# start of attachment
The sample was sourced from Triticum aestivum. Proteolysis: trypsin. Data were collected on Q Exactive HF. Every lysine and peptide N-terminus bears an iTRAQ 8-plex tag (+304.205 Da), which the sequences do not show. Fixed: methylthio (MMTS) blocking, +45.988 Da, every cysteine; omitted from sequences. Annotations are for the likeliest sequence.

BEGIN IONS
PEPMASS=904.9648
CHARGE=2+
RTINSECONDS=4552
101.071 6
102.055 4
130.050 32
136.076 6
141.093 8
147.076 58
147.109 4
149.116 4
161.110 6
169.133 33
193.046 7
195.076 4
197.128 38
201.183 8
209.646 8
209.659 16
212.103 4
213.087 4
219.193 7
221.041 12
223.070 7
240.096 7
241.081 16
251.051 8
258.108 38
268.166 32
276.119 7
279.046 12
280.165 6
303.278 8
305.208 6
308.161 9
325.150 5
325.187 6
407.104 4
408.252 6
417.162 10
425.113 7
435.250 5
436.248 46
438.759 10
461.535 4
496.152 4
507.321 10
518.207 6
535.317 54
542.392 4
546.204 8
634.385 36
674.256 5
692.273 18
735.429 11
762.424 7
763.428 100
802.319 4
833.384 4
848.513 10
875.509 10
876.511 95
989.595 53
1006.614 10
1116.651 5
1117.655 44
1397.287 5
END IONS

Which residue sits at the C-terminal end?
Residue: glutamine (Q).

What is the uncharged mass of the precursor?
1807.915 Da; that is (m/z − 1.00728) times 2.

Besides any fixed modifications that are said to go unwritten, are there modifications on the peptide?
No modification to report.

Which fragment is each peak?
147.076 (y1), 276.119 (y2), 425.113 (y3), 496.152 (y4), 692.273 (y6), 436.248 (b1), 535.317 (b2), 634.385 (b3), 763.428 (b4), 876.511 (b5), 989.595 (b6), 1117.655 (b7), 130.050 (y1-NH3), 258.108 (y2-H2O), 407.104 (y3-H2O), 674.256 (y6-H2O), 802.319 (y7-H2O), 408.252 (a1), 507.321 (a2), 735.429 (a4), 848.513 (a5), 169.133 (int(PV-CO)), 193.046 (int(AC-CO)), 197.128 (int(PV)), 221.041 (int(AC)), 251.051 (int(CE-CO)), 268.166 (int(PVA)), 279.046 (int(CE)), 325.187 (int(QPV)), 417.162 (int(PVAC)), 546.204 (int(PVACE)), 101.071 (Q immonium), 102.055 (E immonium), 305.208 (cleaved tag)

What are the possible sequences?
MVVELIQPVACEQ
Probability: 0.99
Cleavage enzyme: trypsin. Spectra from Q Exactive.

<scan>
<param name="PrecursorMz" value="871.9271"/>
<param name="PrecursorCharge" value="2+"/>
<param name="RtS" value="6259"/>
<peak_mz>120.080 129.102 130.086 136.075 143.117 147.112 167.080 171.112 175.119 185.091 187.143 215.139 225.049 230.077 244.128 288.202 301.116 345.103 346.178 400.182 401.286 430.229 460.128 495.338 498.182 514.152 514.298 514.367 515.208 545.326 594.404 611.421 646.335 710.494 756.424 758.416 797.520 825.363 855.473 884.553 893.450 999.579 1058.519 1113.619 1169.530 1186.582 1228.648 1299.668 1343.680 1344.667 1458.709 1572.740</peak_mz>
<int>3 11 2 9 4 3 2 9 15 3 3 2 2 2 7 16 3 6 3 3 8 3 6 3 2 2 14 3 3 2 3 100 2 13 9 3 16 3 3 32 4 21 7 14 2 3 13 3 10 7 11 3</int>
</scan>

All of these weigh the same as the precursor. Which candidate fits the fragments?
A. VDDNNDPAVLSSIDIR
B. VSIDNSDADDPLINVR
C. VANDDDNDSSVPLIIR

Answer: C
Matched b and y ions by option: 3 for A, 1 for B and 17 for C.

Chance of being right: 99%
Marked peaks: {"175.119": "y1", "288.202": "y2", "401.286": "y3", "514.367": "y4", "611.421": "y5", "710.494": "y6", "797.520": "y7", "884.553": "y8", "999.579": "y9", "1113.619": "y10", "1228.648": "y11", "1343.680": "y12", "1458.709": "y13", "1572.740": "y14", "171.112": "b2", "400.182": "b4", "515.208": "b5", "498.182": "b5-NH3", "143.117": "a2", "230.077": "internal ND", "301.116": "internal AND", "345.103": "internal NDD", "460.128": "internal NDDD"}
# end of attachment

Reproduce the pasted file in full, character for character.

The sample was sourced from Triticum aestivum. Proteolysis: trypsin. Data were collected on Q Exactive HF. Every lysine and peptide N-terminus bears an iTRAQ 8-plex tag (+304.205 Da), which the sequences do not show. Fixed: methylthio (MMTS) blocking, +45.988 Da, every cysteine; omitted from sequences. Annotations are for the likeliest sequence.

BEGIN IONS
PEPMASS=904.9648
CHARGE=2+
RTINSECONDS=4552
101.071 6
102.055 4
130.050 32
136.076 6
141.093 8
147.076 58
147.109 4
149.116 4
161.110 6
169.133 33
193.046 7
195.076 4
197.128 38
201.183 8
209.646 8
209.659 16
212.103 4
213.087 4
219.193 7
221.041 12
223.070 7
240.096 7
241.081 16
251.051 8
258.108 38
268.166 32
276.119 7
279.046 12
280.165 6
303.278 8
305.208 6
308.161 9
325.150 5
325.187 6
407.104 4
408.252 6
417.162 10
425.113 7
435.250 5
436.248 46
438.759 10
461.535 4
496.152 4
507.321 10
518.207 6
535.317 54
542.392 4
546.204 8
634.385 36
674.256 5
692.273 18
735.429 11
762.424 7
763.428 100
802.319 4
833.384 4
848.513 10
875.509 10
876.511 95
989.595 53
1006.614 10
1116.651 5
1117.655 44
1397.287 5
END IONS

Which residue sits at the C-terminal end?
Residue: glutamine (Q).

What is the uncharged mass of the precursor?
1807.915 Da; that is (m/z − 1.00728) times 2.

Besides any fixed modifications that are said to go unwritten, are there modifications on the peptide?
No modification to report.

Which fragment is each peak?
147.076 (y1), 276.119 (y2), 425.113 (y3), 496.152 (y4), 692.273 (y6), 436.248 (b1), 535.317 (b2), 634.385 (b3), 763.428 (b4), 876.511 (b5), 989.595 (b6), 1117.655 (b7), 130.050 (y1-NH3), 258.108 (y2-H2O), 407.104 (y3-H2O), 674.256 (y6-H2O), 802.319 (y7-H2O), 408.252 (a1), 507.321 (a2), 735.429 (a4), 848.513 (a5), 169.133 (int(PV-CO)), 193.046 (int(AC-CO)), 197.128 (int(PV)), 221.041 (int(AC)), 251.051 (int(CE-CO)), 268.166 (int(PVA)), 279.046 (int(CE)), 325.187 (int(QPV)), 417.162 (int(PVAC)), 546.204 (int(PVACE)), 101.071 (Q immonium), 102.055 (E immonium), 305.208 (cleaved tag)

What are the possible sequences?
MVVELIQPVACEQ
Probability: 0.99
Cleavage enzyme: trypsin. Spectra from Q Exactive.

<scan>
<param name="PrecursorMz" value="871.9271"/>
<param name="PrecursorCharge" value="2+"/>
<param name="RtS" value="6259"/>
<peak_mz>120.080 129.102 130.086 136.075 143.117 147.112 167.080 171.112 175.119 185.091 187.143 215.139 225.049 230.077 244.128 288.202 301.116 345.103 346.178 400.182 401.286 430.229 460.128 495.338 498.182 514.152 514.298 514.367 515.208 545.326 594.404 611.421 646.335 710.494 756.424 758.416 797.520 825.363 855.473 884.553 893.450 999.579 1058.519 1113.619 1169.530 1186.582 1228.648 1299.668 1343.680 1344.667 1458.709 1572.740</peak_mz>
<int>3 11 2 9 4 3 2 9 15 3 3 2 2 2 7 16 3 6 3 3 8 3 6 3 2 2 14 3 3 2 3 100 2 13 9 3 16 3 3 32 4 21 7 14 2 3 13 3 10 7 11 3</int>
</scan>

All of these weigh the same as the precursor. Which candidate fits the fragments?
A. VDDNNDPAVLSSIDIR
B. VSIDNSDADDPLINVR
C. VANDDDNDSSVPLIIR

Answer: C
Matched b and y ions by option: 3 for A, 1 for B and 17 for C.

Chance of being right: 99%
Marked peaks: {"175.119": "y1", "288.202": "y2", "401.286": "y3", "514.367": "y4", "611.421": "y5", "710.494": "y6", "797.520": "y7", "884.553": "y8", "999.579": "y9", "1113.619": "y10", "1228.648": "y11", "1343.680": "y12", "1458.709": "y13", "1572.740": "y14", "171.112": "b2", "400.182": "b4", "515.208": "b5", "498.182": "b5-NH3", "143.117": "a2", "230.077": "internal ND", "301.116": "internal AND", "345.103": "internal NDD", "460.128": "internal NDDD"}